Markets. Scott Carney's book The Red Market is one of the most interesting things I read (and blogged about) last year. It's about the international market in hair, blood, kidneys, eggs, sperm, wombs ... and children. Carney confines himself mostly to reporting the facts about these strange markets, but you get a strong sense that he thinks there's something fundamentally wrong with them all. This makes a terrific philosophy puzzle. Find the problem with these kinds of markets. What exactly is it?
Some will say it's problematic when you have an intuition first, and then look for a way to justify it. Jonathan Haidt says (see "The Emotional Dog and it's Rational Tail" here) you're bound to be just confabulating--making up some rationale for attitudes you're going to stick with come what may. Fair enough, if you really are dead-set on validating your intuitions, no matter what further reflection and fact-gathering turns up. I would not say I'm not dead-set. In fact, my views on some of those markets have changed somewhat over time.
Anyhow, after reading The Red Market you really need books to help you think about the ethics of these markets, and I'm amazed by how many have come out recently. Right now I'm reading Debra Satz's book What Some things Should Not be for Sale: The Moral Limits of Markets. Next on my list will be Michael Sandel's new book What Money Can't Buy: The Moral Limits of Markets. Then, if any appetite for the topic remains, I might look at Arlie Hochschild's new book The Outsourced Self: Intimate Life in Market Times. After that (phew!), maybe Free Market Fairness, by John Tomasi.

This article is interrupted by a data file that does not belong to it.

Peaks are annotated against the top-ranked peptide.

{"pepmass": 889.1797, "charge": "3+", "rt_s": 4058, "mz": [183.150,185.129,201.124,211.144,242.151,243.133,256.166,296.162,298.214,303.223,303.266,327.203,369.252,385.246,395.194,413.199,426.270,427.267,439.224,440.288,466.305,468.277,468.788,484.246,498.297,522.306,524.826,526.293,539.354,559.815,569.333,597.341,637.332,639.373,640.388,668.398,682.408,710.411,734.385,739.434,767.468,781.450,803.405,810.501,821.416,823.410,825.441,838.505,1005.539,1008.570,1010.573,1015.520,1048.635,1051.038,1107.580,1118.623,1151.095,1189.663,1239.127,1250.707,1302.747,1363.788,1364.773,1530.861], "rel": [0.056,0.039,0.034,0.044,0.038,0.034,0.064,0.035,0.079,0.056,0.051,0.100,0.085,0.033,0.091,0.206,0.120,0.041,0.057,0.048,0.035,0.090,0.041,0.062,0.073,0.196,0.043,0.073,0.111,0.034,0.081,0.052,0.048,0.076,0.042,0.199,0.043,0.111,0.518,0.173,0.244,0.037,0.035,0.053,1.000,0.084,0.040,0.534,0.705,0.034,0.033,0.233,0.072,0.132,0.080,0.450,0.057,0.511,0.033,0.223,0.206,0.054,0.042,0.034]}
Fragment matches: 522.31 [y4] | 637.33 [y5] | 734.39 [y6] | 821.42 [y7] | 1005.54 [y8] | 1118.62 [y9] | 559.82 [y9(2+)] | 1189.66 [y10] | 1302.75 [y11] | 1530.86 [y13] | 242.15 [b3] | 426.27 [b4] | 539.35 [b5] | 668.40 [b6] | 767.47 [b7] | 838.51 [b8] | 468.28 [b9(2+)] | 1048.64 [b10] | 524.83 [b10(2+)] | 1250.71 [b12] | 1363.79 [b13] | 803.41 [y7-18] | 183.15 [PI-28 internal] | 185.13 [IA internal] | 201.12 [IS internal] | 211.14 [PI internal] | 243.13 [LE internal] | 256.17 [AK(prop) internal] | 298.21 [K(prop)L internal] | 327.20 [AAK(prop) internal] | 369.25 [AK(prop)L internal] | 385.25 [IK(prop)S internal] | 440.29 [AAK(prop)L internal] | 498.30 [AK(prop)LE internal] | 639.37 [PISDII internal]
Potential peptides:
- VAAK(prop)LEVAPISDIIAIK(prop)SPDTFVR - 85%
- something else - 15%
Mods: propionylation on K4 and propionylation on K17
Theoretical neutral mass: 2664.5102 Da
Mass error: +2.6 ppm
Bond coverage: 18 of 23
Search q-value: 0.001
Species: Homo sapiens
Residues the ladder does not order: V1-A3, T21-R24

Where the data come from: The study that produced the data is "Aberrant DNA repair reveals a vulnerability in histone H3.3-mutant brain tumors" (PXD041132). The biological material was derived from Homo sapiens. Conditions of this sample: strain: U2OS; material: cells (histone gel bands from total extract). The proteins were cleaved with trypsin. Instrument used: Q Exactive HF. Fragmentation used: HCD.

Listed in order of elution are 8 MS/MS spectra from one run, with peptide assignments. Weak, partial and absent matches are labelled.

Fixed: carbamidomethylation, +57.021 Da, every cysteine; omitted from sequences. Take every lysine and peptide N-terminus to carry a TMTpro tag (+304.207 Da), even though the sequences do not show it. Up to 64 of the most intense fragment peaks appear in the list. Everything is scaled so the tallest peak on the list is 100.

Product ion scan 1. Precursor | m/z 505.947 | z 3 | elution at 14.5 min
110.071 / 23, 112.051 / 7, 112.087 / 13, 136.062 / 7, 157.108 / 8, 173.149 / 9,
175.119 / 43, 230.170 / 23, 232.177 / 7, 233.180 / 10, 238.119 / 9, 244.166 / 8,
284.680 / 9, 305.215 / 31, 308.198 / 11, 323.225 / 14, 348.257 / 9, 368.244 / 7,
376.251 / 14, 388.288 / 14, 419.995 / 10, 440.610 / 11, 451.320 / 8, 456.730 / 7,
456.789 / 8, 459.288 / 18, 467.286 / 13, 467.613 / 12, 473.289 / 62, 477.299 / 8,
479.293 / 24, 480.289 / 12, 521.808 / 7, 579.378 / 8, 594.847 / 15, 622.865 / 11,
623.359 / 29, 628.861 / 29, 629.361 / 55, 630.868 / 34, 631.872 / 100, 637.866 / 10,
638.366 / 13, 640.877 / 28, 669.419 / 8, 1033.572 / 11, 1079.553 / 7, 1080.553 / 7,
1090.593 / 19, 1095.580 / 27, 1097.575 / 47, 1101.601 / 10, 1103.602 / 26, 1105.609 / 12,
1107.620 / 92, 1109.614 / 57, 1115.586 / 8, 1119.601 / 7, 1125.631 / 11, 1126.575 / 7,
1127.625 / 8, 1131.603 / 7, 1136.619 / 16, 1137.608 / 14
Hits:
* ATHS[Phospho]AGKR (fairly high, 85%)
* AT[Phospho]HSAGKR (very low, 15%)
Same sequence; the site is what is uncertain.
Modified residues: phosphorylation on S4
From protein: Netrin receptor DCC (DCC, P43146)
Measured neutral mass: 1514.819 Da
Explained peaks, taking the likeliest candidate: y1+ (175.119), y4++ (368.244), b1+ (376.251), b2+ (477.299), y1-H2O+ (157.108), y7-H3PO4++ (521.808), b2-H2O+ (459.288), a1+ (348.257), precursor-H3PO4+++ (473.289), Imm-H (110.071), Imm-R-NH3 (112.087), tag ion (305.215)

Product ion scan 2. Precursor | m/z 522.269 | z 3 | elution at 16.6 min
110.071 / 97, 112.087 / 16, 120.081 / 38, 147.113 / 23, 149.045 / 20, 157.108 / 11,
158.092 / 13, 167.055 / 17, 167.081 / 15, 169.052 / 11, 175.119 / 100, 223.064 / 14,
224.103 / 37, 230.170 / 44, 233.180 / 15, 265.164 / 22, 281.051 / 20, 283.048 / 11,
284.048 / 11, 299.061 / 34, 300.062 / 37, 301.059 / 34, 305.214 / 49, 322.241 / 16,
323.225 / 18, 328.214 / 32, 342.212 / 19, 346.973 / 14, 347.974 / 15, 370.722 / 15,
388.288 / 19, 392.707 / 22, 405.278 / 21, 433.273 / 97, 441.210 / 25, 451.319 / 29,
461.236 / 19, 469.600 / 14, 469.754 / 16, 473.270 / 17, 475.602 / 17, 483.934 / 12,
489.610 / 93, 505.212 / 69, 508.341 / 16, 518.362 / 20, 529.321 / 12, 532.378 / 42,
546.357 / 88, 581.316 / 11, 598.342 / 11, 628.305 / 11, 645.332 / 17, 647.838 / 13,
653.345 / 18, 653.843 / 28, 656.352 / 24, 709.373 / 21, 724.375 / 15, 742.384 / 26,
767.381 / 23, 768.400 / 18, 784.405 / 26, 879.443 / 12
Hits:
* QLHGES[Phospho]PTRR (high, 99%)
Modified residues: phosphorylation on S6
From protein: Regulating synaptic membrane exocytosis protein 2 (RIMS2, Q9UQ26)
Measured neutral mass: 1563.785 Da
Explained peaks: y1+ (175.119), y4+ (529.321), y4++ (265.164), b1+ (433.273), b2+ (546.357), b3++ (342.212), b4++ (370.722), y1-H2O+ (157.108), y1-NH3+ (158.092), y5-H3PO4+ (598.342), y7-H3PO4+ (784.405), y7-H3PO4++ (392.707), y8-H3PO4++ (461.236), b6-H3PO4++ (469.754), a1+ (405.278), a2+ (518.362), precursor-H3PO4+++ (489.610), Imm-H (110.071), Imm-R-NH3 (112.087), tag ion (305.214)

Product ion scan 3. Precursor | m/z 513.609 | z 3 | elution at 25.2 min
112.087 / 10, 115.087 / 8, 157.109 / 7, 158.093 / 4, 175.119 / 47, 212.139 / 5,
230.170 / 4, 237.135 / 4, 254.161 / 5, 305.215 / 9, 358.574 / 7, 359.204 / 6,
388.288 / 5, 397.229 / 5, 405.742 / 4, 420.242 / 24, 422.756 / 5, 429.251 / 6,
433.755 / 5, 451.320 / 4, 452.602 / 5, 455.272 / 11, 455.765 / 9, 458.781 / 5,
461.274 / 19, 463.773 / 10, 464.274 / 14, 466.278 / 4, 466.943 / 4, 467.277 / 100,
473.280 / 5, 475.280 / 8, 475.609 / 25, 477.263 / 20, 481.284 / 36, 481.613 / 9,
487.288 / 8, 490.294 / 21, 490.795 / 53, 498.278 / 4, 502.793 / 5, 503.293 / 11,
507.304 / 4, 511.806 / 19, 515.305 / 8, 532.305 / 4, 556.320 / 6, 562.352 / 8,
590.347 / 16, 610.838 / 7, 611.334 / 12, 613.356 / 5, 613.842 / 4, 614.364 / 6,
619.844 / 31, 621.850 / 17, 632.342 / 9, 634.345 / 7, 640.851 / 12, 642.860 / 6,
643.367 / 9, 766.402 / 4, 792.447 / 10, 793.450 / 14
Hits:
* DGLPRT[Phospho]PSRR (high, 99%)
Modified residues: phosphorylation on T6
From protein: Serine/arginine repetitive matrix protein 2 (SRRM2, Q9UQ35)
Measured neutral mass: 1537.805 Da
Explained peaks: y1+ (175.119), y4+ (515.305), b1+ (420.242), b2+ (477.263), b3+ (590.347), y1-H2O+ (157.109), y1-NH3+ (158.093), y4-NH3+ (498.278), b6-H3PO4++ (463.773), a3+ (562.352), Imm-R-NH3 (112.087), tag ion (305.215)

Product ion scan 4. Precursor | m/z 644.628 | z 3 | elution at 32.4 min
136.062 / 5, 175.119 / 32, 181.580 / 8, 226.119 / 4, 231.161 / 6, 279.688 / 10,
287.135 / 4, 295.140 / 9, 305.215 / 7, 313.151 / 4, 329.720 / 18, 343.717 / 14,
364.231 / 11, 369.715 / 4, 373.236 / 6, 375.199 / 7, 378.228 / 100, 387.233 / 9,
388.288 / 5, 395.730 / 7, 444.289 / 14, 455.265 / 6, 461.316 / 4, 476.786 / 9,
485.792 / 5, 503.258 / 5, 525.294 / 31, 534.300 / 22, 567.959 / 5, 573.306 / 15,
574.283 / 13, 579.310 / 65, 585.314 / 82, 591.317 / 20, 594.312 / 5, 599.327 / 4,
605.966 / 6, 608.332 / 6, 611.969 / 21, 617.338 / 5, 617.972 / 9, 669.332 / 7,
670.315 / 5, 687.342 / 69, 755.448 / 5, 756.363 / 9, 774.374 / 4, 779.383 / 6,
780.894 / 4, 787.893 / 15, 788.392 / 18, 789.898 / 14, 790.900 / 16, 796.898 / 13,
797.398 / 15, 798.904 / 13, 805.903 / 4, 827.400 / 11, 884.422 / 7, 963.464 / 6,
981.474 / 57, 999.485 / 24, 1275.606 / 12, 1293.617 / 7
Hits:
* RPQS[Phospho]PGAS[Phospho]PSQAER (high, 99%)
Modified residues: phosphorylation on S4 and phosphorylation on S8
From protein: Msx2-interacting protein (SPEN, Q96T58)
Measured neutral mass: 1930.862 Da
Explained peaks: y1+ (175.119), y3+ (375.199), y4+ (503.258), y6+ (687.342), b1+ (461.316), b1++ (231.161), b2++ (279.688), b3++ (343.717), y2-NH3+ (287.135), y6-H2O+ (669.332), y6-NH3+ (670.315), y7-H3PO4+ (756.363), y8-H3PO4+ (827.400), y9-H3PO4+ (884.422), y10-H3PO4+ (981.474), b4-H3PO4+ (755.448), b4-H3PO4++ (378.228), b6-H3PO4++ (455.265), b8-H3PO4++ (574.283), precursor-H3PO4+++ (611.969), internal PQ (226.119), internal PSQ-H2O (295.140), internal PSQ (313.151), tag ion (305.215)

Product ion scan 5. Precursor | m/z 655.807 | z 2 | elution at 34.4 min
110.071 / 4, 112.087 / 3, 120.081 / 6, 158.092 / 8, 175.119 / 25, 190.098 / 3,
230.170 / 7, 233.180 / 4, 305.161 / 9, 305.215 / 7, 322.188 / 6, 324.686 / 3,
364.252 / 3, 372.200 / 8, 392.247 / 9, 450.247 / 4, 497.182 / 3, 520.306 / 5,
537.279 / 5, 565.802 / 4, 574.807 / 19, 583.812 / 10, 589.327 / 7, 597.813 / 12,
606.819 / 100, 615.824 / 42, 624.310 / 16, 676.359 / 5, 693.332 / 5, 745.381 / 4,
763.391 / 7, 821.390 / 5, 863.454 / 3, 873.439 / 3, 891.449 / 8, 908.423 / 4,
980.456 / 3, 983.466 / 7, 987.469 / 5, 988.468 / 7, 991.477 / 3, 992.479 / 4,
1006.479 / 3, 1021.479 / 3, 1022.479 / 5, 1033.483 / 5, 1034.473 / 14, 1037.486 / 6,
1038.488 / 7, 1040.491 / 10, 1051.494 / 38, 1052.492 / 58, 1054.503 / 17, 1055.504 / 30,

Next question: why so many books about strange markets? That's curious ....
I've always found Sandel's arguments to be a little too intuition based for my liking. His "argument against perfection" being probably the best example of that. So I'm hesitant to buy more of his work.
Yes, not enough philosophical heft, but I find him interesting anyway. He's a good observer of the human scene--no doubt there will a hundred terrific examples in there, but not enough argument.
This question touches on my work in an interesting way. One way to read the work of copyleftists like, e.g. Laurence Lessig, is to see them as arguing for limits on corporate control of "culture." So to take the recent controversial example, the SOPA bill was a legislative overreach that would have, to borrow a phrase from Habermas, resulted in excessive "colonization of the lifeworld" by "the system" of technocratic rule.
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